• Believe that you can be what you want to he.
  • Operate on the philosophy that what we give out is what comes back to us.
  • Occasionally, sit quietly and do a self-assessment of your skills and strengths.
  • Praise yourself for your progress.
  • Recognize not all days will go as you desire. Be kind to yourself on days when your self esteem is wavering. Remind yourself that you are good and can stand up to any obstacle.
  • Never criticize yourself as having a weakness. There is no such thing. You are only talking about a present undeveloped skill or part of yourself that if you so chose, you can change. You do not have any weakness, only untapped potential.
  • Check to be sure you do not fall into the activity trap of simply doing tasks without knowing to what greater good the task is designed to contribute.
  • Be pleasant all the time-no matter what the situation.
  • Life is what you perceive it to be. Do you see it as a bore or as an adventure?
  • Recall what you were hired to do and make sure it happens.
  • To get ahead in anything, operate in the "and then some" manner. Always do what is expected "and then some," so what you give is always more than is expected by the other person.
  • When working on a project that you can't stand, do it for a few minutes at a time until you can't stand it anymore. Then do something else and come back later for a few more minutes. Keep taking these bite size pieces until it is completely done.
  • Look at what you do as an adventure. You can discover new things from this new perspective.
  • Challenge yourself to do things differently than you have in the past. It provides new ideas and keeps you interested.
  • Finish that last task you are working on before you go home; do not just leave it.
  • Plan your day as you shower and dress in the morning. Keep a pad and pencil nearby to jot down ideas.
  • Talk to yourself. Self talk using positive affirmations is something that is common among all great achievers. They convince themselves that they can accomplish their goals.
  • Practice being punctual. Others will sense your professionalism.
  • Plan, at least to a minimum, everything you undertake.
  • Think it through, then do it.
  • Think of your time as money. Are you getting a good return on the way you invest/spend it?
  • Take some time, no matter how short, every day to do something you enjoy.
  • Remember, if you think you can or you think you cannot, you are right.
  • Use the self-fulfilling prophesy on yourself. Expect yourself to succeed.
  • Doing gives you the power to do.
  • Whenever you agree to get back to someone or complete a project, commit to a specific date by when you will have it done. and write this in your calendar immediately.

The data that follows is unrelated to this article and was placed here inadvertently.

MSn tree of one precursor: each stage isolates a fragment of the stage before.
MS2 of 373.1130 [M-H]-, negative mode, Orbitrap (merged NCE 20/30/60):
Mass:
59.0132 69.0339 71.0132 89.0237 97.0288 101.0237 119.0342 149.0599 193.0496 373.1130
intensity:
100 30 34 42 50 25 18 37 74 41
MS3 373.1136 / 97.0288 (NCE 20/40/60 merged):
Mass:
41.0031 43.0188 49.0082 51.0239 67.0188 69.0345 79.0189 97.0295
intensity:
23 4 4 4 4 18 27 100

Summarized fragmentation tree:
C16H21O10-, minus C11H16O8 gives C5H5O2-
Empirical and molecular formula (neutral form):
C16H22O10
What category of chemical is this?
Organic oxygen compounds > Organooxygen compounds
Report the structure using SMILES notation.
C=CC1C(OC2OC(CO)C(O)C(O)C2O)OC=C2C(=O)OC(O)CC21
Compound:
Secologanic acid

• Think in terms of long-term results.
  • Create your own "motivation board" by putting up notes of things you need to do on a bulletin board or special wall space. It is an easily visible way to see what you need to work on. When an item is done, remove the note. Also keep your goals listed and pictured on your board.
  • "Ninety percent of success in showing up."
  • Be open and ready to make adjustments as things change.
  • Focus 100% of your attention on a project.
  • Since your boss will be asking you for progress reports, from time to time, stay informed by asking your people for progress reports each day while you meet them in their office or work area.
  • Hire an Assistance to run small errands and cleanup paperwork, etc. Even if you pay them from your own pocket, it is a good investment because it increases your productivity.
  • Enjoy your life and blessings. You could be worse off.
  • Recognize that even though you say you are doing something for someone else, in reality you are doing it for yourself. Since you are doing it for yourself, you can also enjoy it more.
  • Start each day with a smile.
  • Your job reflects you. Can you take pride in it being well done, error free and on time?
  • Do it right or do it wrong just do it!
  • Compete with yourself to become a little better each time you do something. Achieve your potential.
  • Streamline your daily routine to do the same thing at the same time in the same order. Periodically review for continued effectiveness and efficiently.
  • When responsible for a project, become intensively involved with it.
  • Tell someone else what you are doing to keep on schedule. It keeps you committed.
  • Make each day the best day of the week.
  • Network with others in the organization to stay informed of who is doing what, when, where, and for whom.
  • Use even small "pockets of time" to make lists, write notes and consider ideas.
  • Consciously decide what are some things you are NOT going to do.
  • Be willing to ask that a staff meeting be called to clarify a specific issue.
  • Purposely schedule something you enjoy between routine projects. It will help rejuvenate you.
  • Schedule a block of time periodically to take a big bite out of a major project.
  • Realize "energy begets energy." Act and energy will flow.
  • Time your routine activities such as telephone calls. Determine how you can "capture" some of the time and use it on other top priority activities.
  • Be a "doer" not a "sitter."
  • Sense the pride you will feel when you have completed a project.
  • "He who kills time buries opportunities."
  • Meditate according to your personal beliefs at the beginning of each day.
  • Create the right "mind set" for success by adjusting your attitude for the upcoming project.
  • Stay interested in what you are doing. Keep looking for what is interesting in your work. Change your perspective and look at it as someone outside your job would,
  • Do not get hung-up on trivial details or tangents. Stay focused and moving.
  • Always carry a pen or pencil and paper on which you can make notes.
  • Do not accept calls for the first 15 minutes of the day while you prepare your daily strategy.
  • Contemplating, meditating on, thinking about, or praying about the activities and success of the workday focuses energy toward that end result.
  • Nest activities to available waiting time. Take a bite out of your elephant-sized project.
  • Establish personal incentives and rewards to help maintain your own high enthusiasm and performance level.
  • Schedule formal planning meetings with your staff regularly.